Sports A Field

An American Classic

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The lever-action hunting rifle is as American as shootin’ irons can get.

Photo above: Among the traditional Winchesters in Barsness’s collection are (top) a .25-35 Model 1894 rifle made in 1898, with a 26-inch octagon barrel; a Model 64 .30-30, a fancier version of the 1894; and a Model 1886 in .33 Winchester, the first and only smokeless cartridge chambered in the 1886.

Lever-action hunting rifles are an American institution. While lever rifles have been manufactured and used elsewhere in the world, America’s hunting and military history encouraged the development of a fast-firing repeater with a magazine capable of holding plenty of ammo.

Before self-contained cartridges were developed in the mid-19th century, most American muzzleloaders were relatively small-caliber, so hunters and soldiers could carry more round balls. This changed when the western edge of European settlement crossed the Mississippi River, and hunters commonly encountered larger animals such as elk, bison and grizzly bears—the reason for the famous, larger-caliber rifles made by the Hawken brothers of St. Louis. But the small-caliber, light-ammo tradition still held east of the Mississippi, partly because “big game” mostly meant deer and black bears, and partly because that’s where most of North America’s early wars were fought.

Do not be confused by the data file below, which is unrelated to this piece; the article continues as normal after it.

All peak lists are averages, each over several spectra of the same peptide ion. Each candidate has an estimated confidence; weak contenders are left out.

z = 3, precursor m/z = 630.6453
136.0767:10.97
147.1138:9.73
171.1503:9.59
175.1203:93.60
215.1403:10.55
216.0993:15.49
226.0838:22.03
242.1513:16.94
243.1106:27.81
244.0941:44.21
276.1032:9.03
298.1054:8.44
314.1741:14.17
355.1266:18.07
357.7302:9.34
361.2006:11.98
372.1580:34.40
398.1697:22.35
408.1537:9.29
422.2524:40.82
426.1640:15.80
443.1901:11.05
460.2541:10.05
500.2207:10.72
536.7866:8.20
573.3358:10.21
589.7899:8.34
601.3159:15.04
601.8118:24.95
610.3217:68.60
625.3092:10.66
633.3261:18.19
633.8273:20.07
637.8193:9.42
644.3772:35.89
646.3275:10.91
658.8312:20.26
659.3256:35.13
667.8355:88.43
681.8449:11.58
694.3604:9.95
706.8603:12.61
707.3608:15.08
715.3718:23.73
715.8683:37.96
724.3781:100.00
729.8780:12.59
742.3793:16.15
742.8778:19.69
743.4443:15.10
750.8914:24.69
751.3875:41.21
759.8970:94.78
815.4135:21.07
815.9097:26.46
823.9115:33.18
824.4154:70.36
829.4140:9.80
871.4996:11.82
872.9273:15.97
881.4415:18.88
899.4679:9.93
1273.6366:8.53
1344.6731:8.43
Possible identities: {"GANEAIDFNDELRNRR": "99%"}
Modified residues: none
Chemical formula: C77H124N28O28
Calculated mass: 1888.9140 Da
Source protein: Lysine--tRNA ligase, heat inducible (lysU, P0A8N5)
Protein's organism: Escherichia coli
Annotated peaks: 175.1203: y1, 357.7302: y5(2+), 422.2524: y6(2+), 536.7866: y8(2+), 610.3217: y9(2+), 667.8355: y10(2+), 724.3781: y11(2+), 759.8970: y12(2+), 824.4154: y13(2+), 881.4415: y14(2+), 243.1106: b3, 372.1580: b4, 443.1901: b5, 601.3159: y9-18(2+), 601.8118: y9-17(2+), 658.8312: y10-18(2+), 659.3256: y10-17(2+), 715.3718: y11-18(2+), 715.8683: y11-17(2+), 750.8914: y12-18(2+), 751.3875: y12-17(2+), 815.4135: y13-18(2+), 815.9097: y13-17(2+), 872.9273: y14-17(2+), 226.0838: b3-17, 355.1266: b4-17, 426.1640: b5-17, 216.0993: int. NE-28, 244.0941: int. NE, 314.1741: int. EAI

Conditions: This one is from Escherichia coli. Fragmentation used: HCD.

Like most rifles, lever-actions were developed primarily for military use, and the technology was such a sudden, huge leap forward that some people feared for the future of human existence. European firearms designers concentrated on bolt-actions, because their military tradition involved massed troops firing at other massed troops. America’s military tradition was less rigid, partly because many soldiers were militia rather than professional soldiers, and often hunters used to acting independently. The first major lever-action success, and the rifle that became the mechanical basis for most later American lever-actions, was the Henry, with a tube magazine under its barrel holding 16 rimfire cartridges.

The Henry was a refinement of the Volcanic Rifle, a lever-action using a .41 caliber bullet that was also the “cartridge.” A deep hole in the back of the bullet was packed with black powder, then sealed by a percussion cap. In one of the ironic twists of firearms history, the Volcanic rifle evolved from a failed lever-action handgun, produced by the 1852 partnership of Horace Smith and Daniel Wesson, before they started making the first of their revolutionary cartridge revolvers. The Volcanic lost money, and Smith and Wesson sold the company to a group of “venture capitalists” put together by a clothing manufacturer named Oliver Winchester, and renamed the New Haven Repeating Arms Company.